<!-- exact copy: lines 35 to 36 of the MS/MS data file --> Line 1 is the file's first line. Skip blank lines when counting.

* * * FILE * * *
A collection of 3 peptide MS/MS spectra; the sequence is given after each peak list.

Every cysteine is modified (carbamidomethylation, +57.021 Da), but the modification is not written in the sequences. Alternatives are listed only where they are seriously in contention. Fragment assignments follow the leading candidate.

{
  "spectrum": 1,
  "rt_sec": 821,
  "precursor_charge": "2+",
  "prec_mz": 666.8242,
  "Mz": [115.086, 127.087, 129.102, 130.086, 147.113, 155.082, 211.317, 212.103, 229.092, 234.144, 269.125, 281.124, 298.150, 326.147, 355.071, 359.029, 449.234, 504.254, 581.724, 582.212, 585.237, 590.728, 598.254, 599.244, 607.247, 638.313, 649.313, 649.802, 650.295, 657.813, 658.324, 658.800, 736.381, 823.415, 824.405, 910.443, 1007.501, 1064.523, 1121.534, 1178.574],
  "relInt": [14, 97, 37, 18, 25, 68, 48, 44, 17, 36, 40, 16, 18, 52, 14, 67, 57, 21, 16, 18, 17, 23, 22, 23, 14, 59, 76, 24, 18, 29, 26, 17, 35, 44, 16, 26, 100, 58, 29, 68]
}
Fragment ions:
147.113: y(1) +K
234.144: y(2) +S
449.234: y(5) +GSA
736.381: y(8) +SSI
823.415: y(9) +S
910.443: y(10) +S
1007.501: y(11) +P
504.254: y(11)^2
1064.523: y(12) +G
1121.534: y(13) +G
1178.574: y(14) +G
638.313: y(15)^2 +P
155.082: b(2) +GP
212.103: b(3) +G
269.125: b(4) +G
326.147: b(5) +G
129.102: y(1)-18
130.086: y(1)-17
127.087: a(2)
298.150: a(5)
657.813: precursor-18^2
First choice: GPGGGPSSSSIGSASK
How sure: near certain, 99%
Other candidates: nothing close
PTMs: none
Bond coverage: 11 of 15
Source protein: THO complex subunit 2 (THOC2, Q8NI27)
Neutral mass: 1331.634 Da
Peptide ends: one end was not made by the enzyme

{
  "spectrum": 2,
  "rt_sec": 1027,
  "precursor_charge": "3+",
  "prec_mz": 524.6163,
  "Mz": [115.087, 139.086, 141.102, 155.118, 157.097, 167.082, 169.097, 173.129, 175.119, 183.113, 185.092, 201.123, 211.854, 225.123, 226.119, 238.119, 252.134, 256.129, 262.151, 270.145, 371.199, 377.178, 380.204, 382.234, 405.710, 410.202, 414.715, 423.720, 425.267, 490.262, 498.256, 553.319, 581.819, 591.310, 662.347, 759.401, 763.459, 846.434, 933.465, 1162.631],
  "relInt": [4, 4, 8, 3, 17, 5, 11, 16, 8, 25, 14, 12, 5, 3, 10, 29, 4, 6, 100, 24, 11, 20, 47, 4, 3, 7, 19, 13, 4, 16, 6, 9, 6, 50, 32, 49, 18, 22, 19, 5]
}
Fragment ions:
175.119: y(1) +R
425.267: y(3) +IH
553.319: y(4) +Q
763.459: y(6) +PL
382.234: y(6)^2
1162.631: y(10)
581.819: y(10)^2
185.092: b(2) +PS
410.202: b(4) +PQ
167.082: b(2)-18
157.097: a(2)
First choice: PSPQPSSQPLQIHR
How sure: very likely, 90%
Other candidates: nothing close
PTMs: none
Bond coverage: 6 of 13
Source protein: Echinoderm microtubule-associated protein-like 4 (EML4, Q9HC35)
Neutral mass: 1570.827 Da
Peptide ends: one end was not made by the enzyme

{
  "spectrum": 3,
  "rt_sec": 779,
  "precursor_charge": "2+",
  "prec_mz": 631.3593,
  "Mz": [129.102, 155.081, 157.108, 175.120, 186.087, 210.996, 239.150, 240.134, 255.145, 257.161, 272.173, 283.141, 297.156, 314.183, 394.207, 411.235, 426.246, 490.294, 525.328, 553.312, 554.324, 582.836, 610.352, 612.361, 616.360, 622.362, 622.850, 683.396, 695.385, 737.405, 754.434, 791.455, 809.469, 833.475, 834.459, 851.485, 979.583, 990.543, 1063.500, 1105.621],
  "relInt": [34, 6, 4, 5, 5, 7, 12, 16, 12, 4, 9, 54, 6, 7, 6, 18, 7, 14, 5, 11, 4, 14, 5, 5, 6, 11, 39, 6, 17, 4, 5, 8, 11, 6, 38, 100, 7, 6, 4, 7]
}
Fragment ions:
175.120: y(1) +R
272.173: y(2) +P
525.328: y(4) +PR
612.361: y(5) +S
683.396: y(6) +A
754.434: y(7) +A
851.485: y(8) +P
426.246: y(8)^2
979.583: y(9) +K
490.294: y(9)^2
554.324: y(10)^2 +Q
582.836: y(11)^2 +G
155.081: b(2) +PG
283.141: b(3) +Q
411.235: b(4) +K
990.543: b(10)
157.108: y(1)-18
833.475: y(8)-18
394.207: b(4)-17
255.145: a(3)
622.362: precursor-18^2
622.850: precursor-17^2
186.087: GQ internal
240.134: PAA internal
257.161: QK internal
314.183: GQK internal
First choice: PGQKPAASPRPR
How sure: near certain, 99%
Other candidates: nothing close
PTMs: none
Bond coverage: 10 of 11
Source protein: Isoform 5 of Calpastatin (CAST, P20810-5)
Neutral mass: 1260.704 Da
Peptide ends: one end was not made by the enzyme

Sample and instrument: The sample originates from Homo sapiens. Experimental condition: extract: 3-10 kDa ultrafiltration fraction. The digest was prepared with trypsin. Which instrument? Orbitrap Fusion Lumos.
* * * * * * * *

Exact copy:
Other candidates: nothing close
PTMs: none